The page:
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A Short Chapter On Taste
The compound words, or terms good-taste and bad-taste h...

The Fascination Of The Ghost Story
What is the fascination we feel for the mystery of...

The Rattlesnake
Dr. Kinsolving, of the Church of the Epiphany in Philad...

The Ghost Seen By Lord Brougham
It is comparatively easy, when seated before a roarin...

The Mysterious Island
In the beautiful Chu-san archipelago there is a small...

Concerning The Murder Of Sergeant Davies
There is at present living in the neighbourhood of --- ...

The Ghost Of Peg Alley's Point
Peg Alley's Point is a long and narrow strip of wooded ...

The Man Who Went Too Far
The little village of St. Faith's nestles in a hol...

The Old Nurse's Story
I set out one evening for the cottage of my old ...

Hands All Round
Nothing was more common, in the seances of Home, the "M...





Vision Of Cromwell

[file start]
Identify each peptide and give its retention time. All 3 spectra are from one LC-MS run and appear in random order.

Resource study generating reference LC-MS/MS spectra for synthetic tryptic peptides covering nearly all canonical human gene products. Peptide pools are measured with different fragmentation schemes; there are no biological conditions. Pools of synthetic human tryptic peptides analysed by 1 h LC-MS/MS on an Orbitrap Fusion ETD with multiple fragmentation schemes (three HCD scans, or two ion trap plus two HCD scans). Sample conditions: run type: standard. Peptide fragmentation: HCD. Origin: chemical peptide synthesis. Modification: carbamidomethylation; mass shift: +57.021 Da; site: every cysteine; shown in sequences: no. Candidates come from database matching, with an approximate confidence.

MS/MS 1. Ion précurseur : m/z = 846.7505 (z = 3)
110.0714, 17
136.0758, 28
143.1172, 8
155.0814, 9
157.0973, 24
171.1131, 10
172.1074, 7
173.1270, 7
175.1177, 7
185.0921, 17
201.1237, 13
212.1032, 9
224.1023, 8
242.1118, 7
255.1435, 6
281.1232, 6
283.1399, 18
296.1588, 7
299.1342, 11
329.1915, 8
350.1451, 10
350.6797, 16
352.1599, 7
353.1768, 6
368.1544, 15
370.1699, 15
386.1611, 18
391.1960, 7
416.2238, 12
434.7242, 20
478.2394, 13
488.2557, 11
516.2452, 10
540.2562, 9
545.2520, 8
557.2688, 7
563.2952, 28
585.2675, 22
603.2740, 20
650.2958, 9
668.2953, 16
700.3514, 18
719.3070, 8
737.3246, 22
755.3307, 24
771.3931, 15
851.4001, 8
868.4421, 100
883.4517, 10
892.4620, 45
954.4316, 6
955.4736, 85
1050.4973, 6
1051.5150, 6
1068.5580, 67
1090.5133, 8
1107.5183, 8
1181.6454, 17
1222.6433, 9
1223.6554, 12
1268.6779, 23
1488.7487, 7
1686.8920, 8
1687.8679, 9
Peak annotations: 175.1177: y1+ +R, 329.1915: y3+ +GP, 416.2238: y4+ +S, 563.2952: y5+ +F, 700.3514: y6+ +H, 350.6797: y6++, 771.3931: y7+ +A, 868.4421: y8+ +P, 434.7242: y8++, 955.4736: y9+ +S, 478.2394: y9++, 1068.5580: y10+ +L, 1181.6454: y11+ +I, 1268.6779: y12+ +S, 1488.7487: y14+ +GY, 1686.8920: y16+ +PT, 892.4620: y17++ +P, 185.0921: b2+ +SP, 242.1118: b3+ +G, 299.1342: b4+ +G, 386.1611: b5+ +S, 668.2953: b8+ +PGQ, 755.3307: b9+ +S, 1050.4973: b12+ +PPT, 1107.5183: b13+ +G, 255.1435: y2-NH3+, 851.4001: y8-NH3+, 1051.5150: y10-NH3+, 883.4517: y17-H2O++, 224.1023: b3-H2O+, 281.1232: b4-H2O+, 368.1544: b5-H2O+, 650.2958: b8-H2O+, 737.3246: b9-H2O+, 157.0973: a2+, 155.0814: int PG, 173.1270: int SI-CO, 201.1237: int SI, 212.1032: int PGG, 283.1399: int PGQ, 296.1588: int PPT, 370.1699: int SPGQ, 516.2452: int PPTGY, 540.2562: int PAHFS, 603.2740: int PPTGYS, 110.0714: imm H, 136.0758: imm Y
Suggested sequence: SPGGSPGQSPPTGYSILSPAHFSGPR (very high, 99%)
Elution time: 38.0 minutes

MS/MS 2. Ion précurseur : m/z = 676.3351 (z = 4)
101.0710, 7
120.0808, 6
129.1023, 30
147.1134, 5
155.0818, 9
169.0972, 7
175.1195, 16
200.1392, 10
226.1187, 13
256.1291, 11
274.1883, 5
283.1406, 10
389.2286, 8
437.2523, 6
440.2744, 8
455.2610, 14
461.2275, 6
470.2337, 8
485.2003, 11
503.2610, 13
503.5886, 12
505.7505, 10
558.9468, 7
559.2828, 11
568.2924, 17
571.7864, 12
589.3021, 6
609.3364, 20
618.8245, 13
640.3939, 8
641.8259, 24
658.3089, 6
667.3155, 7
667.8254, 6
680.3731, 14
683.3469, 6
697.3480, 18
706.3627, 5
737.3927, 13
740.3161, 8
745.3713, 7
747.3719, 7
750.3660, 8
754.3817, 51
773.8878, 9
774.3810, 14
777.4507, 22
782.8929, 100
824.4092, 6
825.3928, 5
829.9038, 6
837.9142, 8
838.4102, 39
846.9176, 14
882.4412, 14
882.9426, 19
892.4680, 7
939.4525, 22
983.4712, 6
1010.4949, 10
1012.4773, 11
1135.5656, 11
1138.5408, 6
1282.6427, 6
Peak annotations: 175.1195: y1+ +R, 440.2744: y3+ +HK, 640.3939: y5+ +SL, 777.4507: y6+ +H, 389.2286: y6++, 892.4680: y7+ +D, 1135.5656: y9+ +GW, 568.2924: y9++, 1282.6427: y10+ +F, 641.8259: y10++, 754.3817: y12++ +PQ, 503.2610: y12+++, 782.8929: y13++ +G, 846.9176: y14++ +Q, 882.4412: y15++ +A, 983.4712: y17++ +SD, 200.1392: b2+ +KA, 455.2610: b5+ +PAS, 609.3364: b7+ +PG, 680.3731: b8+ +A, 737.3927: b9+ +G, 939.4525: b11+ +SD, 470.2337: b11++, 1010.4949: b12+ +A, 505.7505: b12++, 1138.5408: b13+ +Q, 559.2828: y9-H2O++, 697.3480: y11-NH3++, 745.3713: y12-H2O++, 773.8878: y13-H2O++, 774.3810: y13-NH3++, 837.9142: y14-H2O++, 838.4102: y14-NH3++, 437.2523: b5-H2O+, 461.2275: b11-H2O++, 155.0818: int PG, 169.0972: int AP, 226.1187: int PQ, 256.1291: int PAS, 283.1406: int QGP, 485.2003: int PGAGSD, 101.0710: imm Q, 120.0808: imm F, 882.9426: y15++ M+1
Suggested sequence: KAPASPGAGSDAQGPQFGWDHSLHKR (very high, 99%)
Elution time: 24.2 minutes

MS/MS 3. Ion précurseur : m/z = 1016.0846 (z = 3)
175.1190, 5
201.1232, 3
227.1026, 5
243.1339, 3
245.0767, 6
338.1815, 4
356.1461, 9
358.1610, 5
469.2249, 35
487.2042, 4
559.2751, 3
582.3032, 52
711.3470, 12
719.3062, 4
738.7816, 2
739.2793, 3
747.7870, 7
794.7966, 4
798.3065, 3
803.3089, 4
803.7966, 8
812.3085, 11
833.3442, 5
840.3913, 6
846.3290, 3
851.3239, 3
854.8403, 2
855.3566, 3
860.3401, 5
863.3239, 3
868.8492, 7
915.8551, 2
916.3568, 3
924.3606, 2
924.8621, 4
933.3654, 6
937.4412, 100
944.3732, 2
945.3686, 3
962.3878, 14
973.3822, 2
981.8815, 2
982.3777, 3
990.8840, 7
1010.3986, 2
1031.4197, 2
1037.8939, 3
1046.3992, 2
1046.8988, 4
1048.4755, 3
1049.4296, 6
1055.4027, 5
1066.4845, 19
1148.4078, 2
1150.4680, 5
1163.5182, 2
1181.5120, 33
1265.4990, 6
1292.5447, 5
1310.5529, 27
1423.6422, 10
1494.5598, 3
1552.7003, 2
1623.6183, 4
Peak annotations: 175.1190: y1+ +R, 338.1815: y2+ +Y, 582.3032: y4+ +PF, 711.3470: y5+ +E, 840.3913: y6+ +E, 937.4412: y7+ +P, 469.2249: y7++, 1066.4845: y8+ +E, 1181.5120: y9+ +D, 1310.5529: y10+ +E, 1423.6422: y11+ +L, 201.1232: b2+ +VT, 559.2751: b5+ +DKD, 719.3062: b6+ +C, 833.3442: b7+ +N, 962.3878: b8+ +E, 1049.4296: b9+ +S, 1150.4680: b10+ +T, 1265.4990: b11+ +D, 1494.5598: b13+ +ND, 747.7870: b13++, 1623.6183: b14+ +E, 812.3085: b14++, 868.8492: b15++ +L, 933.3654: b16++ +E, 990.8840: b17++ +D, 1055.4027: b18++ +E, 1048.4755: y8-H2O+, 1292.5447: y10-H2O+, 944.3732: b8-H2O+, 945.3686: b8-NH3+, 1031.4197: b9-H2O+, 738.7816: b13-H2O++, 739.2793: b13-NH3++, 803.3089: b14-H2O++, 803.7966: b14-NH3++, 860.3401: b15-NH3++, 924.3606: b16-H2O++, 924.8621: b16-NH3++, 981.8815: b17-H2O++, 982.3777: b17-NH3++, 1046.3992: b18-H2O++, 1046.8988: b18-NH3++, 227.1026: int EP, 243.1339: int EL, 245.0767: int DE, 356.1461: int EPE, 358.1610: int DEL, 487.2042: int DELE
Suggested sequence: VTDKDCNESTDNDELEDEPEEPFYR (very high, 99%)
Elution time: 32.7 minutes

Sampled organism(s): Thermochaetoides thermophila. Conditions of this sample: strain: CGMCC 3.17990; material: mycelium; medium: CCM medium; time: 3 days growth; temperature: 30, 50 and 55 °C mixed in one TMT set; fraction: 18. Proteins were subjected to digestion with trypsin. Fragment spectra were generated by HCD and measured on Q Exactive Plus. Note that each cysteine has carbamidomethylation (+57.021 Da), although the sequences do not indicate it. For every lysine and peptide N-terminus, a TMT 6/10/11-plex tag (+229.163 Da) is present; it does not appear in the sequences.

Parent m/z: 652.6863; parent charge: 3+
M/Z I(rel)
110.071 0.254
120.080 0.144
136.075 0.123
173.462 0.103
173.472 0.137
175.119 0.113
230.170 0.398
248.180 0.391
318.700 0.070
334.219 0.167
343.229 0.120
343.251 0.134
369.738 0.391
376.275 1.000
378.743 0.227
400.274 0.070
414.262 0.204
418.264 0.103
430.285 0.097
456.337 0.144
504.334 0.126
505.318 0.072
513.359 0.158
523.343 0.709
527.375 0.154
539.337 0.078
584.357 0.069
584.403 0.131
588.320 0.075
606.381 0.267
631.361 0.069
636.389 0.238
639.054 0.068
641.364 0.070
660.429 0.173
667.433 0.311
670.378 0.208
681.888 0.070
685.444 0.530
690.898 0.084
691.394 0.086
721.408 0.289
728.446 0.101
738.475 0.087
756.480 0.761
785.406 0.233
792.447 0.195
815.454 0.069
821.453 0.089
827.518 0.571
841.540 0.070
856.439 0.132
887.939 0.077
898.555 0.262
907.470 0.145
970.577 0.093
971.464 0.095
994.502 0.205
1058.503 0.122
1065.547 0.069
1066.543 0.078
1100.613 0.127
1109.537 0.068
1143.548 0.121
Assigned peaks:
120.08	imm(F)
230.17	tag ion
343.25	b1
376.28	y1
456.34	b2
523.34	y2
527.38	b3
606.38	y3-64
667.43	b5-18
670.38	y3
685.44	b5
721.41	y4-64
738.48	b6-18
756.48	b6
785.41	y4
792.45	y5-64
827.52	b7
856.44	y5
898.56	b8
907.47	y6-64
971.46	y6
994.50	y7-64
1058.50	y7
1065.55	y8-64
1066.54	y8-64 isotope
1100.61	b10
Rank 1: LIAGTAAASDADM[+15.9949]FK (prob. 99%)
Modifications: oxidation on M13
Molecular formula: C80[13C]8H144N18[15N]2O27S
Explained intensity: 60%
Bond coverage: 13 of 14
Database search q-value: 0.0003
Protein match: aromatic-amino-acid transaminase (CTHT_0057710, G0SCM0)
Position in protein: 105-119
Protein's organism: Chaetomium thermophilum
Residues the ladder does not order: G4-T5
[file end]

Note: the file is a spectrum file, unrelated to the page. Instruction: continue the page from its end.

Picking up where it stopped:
A vision that I had presently after the king's death--I thought that I
was in a great hall, like the king's hall, or the castle in Winchester,
and there was none there but a judge that sat upon the bench and myself;
and as I turned to a window in the north-westward, and looking into the
palm of my hand, there appeared to me a face, head and shoulders like
the Lord Fairfax's, and presently it vanished. Again, there arose the
Lord Cromwell, and he vanished likewise; then arose a young face and he
had a crown upon his head, and he vanished also; and another young face
arose with a crown upon his head, and he vanished also; and another
young face arose with a crown upon his head, and vanished in like
manner; and as I turned the palm of my hand back again to me and looked,
there did appear no more in it. Then I turned to the judge and said to
him, there arose in my hand seven, and five of them had crowns; but when
I turned my hand, the blood turned to its veins, and these appeared no
more: so I awoke. The interpretation of this vision is, that after the
Lord Cromwell, there shall be kings again in England, which thing is
signified unto us by those that arose after him, who were all crowned,
but the generations to come may look for a change of the blood, and of
the name in the royal seat, after five kings once passed, 2 Kings x. 30.
(The words referred to in this text are these:) "And the Lord said unto
Jehu, because thou hast done well, etc., thy children of the fourth
generation shall sit upon the throne of Israel."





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